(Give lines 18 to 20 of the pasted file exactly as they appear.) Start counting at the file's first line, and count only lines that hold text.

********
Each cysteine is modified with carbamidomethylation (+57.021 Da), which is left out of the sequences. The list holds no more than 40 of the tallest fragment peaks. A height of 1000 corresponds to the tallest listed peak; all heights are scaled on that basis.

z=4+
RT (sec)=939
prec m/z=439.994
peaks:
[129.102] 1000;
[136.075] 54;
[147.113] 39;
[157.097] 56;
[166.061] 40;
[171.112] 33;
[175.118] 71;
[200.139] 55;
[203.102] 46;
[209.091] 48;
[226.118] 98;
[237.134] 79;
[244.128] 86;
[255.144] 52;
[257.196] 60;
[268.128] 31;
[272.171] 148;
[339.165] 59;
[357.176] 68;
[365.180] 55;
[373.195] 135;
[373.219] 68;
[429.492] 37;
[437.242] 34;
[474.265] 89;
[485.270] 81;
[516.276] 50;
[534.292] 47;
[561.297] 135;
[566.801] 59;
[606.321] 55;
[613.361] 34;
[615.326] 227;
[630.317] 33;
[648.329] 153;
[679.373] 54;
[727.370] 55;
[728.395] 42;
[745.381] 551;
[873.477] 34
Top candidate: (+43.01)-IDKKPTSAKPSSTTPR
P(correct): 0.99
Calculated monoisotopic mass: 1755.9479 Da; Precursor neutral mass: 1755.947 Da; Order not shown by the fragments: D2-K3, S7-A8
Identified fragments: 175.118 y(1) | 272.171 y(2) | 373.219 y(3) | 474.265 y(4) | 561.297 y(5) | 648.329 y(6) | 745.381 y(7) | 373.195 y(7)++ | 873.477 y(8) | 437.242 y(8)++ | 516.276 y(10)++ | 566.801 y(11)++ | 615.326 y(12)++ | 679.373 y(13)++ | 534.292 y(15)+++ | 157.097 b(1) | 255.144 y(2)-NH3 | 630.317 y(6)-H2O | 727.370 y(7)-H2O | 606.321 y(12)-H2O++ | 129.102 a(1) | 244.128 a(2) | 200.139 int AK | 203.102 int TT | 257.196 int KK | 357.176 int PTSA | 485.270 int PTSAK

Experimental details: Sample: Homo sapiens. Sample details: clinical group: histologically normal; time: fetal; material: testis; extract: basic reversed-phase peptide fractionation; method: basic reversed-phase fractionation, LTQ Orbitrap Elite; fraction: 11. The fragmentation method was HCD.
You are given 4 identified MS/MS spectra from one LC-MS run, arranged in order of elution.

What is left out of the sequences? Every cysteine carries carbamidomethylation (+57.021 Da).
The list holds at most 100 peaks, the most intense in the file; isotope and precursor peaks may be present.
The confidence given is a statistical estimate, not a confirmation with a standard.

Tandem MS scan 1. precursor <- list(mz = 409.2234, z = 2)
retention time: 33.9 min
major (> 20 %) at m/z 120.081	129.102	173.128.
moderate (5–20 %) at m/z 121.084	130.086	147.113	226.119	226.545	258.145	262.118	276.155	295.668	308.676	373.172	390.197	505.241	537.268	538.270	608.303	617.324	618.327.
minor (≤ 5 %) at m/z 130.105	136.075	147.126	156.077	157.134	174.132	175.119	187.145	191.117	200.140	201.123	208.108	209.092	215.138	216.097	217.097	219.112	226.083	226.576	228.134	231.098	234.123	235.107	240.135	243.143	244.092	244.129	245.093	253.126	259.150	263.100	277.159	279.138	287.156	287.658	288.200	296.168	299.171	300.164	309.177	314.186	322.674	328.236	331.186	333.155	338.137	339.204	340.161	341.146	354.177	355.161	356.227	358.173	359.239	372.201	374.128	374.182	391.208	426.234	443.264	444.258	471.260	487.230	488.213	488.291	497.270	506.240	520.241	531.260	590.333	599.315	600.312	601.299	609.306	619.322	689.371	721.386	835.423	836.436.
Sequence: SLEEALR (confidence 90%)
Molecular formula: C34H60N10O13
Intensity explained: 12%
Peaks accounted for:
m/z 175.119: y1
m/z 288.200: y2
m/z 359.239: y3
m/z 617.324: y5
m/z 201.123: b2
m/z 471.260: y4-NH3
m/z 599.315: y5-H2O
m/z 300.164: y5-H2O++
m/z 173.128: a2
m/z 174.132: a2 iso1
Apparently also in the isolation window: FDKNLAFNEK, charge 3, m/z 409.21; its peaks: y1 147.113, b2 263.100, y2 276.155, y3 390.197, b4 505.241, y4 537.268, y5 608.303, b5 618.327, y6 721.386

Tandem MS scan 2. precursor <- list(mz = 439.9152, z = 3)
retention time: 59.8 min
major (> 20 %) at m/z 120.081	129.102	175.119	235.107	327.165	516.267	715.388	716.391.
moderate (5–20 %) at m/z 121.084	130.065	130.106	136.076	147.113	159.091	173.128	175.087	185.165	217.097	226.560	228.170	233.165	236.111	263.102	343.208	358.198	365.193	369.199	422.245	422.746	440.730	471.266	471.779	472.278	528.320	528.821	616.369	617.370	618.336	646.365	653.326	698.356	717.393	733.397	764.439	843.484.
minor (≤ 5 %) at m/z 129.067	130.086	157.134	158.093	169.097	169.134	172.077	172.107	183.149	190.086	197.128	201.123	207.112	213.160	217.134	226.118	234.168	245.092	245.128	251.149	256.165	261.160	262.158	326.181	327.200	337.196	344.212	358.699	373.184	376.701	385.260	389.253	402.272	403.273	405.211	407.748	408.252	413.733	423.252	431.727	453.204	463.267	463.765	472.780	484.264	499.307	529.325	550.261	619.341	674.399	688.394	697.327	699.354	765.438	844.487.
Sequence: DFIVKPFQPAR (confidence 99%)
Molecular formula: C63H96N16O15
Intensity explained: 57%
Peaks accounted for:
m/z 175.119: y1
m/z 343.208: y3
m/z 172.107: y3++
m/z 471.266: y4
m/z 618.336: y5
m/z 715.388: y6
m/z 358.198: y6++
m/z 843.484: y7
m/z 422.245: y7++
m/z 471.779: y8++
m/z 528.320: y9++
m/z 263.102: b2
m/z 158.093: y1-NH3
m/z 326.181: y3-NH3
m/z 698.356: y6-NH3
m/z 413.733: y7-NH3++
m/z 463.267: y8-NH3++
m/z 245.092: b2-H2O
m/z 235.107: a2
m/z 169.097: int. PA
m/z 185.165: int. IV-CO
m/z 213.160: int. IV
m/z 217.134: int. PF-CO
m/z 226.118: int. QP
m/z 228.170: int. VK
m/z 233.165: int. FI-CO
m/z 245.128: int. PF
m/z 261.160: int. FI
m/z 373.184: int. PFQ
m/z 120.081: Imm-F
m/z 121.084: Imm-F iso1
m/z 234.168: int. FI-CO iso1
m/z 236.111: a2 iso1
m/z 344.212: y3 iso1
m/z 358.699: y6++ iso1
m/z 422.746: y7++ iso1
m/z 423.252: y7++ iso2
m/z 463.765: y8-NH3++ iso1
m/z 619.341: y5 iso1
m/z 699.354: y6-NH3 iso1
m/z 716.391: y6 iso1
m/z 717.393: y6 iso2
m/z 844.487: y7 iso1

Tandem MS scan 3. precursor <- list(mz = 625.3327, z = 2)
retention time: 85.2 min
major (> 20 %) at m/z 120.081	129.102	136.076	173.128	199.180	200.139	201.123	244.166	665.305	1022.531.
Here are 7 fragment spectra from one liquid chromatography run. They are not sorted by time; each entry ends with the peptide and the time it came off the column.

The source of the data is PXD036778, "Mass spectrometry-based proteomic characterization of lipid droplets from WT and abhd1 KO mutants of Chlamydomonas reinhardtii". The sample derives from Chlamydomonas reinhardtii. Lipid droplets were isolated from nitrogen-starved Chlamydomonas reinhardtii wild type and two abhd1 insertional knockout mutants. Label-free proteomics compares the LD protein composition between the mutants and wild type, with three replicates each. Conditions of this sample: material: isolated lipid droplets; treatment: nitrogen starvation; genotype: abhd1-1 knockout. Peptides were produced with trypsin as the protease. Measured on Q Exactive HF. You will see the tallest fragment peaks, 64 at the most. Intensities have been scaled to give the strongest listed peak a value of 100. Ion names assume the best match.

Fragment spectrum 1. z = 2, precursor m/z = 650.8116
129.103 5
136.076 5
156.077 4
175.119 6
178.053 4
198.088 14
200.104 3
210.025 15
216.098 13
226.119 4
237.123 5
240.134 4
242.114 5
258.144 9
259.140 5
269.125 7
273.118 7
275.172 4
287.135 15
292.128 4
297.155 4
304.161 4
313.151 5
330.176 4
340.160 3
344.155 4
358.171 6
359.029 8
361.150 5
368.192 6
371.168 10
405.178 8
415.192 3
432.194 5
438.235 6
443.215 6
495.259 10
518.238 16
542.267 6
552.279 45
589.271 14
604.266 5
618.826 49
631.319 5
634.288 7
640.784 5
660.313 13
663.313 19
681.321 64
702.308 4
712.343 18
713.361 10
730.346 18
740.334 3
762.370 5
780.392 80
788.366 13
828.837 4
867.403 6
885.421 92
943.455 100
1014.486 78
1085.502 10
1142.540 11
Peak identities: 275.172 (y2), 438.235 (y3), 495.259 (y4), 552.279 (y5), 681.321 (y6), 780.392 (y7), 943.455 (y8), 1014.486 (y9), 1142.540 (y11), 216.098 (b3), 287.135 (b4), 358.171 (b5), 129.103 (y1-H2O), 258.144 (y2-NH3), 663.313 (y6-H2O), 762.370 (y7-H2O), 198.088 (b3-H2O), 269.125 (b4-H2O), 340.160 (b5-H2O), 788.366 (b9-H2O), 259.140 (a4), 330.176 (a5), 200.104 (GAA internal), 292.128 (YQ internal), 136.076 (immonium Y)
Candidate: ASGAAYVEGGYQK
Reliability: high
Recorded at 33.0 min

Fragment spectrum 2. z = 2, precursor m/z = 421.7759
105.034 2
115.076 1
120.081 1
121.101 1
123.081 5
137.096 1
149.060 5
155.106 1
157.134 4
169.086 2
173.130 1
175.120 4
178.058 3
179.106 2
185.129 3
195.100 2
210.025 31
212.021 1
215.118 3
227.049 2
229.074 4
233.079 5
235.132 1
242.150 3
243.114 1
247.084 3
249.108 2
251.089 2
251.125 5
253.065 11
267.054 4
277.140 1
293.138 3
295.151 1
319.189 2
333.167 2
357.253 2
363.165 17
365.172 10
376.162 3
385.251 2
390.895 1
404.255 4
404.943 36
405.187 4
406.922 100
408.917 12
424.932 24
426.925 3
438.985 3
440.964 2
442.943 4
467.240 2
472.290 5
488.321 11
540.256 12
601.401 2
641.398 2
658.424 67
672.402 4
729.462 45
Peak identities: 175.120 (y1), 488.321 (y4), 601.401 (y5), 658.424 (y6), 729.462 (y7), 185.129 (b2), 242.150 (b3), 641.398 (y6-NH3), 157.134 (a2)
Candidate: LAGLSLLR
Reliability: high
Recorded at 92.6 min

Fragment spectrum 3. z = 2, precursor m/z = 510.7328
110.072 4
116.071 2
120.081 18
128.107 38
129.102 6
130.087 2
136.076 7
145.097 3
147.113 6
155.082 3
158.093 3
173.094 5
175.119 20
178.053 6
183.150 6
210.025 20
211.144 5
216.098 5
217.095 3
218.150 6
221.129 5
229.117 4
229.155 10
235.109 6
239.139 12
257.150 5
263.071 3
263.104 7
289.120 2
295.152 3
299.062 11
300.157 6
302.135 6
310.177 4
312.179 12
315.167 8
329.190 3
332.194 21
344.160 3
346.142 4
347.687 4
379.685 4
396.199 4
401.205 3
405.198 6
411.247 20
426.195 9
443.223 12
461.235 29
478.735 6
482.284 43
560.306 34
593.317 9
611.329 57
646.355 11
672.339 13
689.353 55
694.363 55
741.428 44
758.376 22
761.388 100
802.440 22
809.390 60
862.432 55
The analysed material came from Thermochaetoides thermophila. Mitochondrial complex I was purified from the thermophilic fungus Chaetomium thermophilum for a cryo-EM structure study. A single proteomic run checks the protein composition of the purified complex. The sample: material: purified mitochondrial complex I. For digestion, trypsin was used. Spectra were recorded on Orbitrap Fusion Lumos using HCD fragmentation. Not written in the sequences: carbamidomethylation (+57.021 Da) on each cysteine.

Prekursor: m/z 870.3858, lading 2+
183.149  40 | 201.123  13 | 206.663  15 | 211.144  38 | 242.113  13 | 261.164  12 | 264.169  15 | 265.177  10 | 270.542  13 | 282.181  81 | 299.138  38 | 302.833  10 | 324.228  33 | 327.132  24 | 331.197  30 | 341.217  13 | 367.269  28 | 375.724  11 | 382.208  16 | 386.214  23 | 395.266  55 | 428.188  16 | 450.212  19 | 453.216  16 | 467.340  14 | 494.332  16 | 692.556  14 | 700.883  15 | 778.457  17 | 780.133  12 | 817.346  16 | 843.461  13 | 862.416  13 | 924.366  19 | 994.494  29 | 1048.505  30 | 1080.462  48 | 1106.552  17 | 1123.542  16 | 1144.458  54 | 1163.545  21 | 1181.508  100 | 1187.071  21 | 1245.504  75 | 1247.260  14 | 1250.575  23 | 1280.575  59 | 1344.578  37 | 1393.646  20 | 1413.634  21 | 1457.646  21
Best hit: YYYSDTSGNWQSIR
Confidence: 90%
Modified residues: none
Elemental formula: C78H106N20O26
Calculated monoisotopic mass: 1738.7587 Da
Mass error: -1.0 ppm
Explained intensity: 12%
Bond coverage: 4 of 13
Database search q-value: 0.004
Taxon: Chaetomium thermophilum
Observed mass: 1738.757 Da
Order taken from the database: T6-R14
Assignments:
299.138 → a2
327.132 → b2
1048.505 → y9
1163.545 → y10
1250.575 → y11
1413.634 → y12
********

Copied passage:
[244.128] 86;
[255.144] 52;
[257.196] 60;